Employees Providing their Services Outside the Establishment will also come Under the Purview of the ESI Act, 1948

What is the legal position regarding the applicability of the Employees’ State Insurance Act, 1948 if the services provided by the employees of the establishment are outside the establishment? E.g. a business of playing music (band) at marriages and birthdays which take place outside the establishment or the catering services where food is cooked and served in the client’s premises. These establishments are mostly seasonal basis as marriages are a seasonal affair and do not take place on daily basis. Under such circumstances, does the ESI Act become applicable to the establishment of such nature where the employees are providing services outside the establishment?

In the case of Hindu Jea Band, the applicant establishment through their labour law advocate challenged the coverage before the Learned EI Court, Rajasthan on the plea that the employees are providing services outside the establishment which is of seasonal in nature. However, the plea of the applicant establishment was rejected by the Learned EI Court and thereafter the Hon’ble Rajasthan High Court dismissed the appeal filed by the appellant establishment.

Finding no other alternatives, the applicant establishment moved before the Hon’ble Supreme Court. The Supreme Court of India held that employees whether paid on daily basis or part time employees, will be treated as ‘employees’ under the Act. Hence, the establishment has been rightly covered under the Employees’ State Insurance Act, 1948. Thus it can be concluded that even if the employees provide services outside the establishment, still they will be treated as employees and will come under the coverage of the ESI Act.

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Importance of Supplying Enquiry Report to the Charge Sheeted Employee

Is a delinquent employee entitled to copy of the enquiry report before any punishment is imposed upon him? If the employee does not get the copy of the enquiry report, then part of reasonable opportunity is lost as held by the Hon’ble Supreme Court of India.

Enquiry report is a vital document because basing on such report punishment is awarded. If copy of enquiry report is not provided to the delinquent employee, then it automatically violates the principle of natural justice.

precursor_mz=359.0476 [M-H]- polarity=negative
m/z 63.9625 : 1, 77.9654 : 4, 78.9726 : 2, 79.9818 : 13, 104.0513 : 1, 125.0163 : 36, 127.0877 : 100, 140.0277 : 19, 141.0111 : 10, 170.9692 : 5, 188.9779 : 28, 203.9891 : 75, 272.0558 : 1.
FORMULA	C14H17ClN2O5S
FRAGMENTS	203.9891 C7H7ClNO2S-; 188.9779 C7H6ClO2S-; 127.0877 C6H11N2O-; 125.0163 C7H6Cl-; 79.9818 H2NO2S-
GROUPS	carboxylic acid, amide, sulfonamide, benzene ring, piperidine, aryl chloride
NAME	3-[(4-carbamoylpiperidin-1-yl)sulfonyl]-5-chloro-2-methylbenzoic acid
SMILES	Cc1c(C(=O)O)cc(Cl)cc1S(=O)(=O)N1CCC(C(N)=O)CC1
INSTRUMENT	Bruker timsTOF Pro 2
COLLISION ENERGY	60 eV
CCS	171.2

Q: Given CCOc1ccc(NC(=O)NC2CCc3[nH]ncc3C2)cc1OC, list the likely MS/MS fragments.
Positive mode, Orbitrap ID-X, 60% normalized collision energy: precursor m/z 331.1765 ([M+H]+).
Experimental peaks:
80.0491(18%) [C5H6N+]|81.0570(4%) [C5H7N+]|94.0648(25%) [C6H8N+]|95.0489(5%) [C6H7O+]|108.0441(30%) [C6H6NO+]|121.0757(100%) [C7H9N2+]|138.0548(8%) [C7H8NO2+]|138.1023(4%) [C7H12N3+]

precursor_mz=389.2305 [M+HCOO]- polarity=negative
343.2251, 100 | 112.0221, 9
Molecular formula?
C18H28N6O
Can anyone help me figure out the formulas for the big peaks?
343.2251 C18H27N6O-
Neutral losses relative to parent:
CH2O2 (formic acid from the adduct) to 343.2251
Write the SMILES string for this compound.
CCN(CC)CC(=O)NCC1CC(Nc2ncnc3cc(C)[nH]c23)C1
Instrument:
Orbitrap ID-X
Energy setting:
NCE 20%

An enquiry officer during the enquiry records evidences, considers documents and finally submits his enquiry report and findings to the disciplinary committee/ management of the company for deciding the quantum of punishment. There is a possibility for various reasons that the enquiry report might contain some findings which are not based on the actual proceedings. In such circumstances, if the copy of the enquiry report is not available with the delinquent employee, then such unknown facts would be considered by the disciplinary committee while deciding the quantum of punishment. The enquiry report might have been prepared by the whim of the enquiry officer without considering the evidence and facts. The delinquent employee needs to know what is in the enquiry report and then give his explanation to such report. Non-supplying of the enquiry report is not recommended since it violates the principle of natural justice which is the basic ingredients of holding any domestic enquiry. However, the Hon’ble Supreme Court in the case of Oriental Bank of Commerce vs. S. Balakrishnana has held that mere non-supplying of the enquiry report would not completely vitiate the enquiry. But such act should no way prejudice any delinquent employee.

Observance of principle of natural justice is mandatory while conducting a domestic enquiry. Hence, it is always advisable to supply a copy of the enquiry report to the delinquent employee before imposing minor or major punishment which would save the company from future unnecessary legal complications.

Relationship between Completion of Probationary Period and Automatic Confirmation

If an employee completes a stipulated probationary period in the company successfully, is he entitled to confirmation automatically? Certainly not, but such an employee would have a positive impression for the purpose of permanent appointment. The situation is tricky, and each and every case needs independent interpretation of a labour law advocate.

The Hon’ble Allahabad High Court in Mustafa Ansari vs. Kisan Gramin Bank & ors. has held that the power of confirmation of a probationer is in the hands of the confirming authority and such authority takes decisions on the basis of the performance of the probationer. Just because a probationer has completed the probationary period does not mean that he is fit for the service and should be made permanent. It is up on completion of the probationary period when the confirming authority gets the opportunity to judge the overall performance of the probationer and only after considering the performance of the probationer; his service is either confirmed or terminated. The Court held that termination of a probationer cannot be unjustified or illegal.

On the same line of action, the Hon’ble Gujrat High Court in Edwin A. Daniel vs. Labour Court has opined that completion of probationary period does not give right to confirmation. An order of confirmation is must before an employee is confirmed after the probationary period.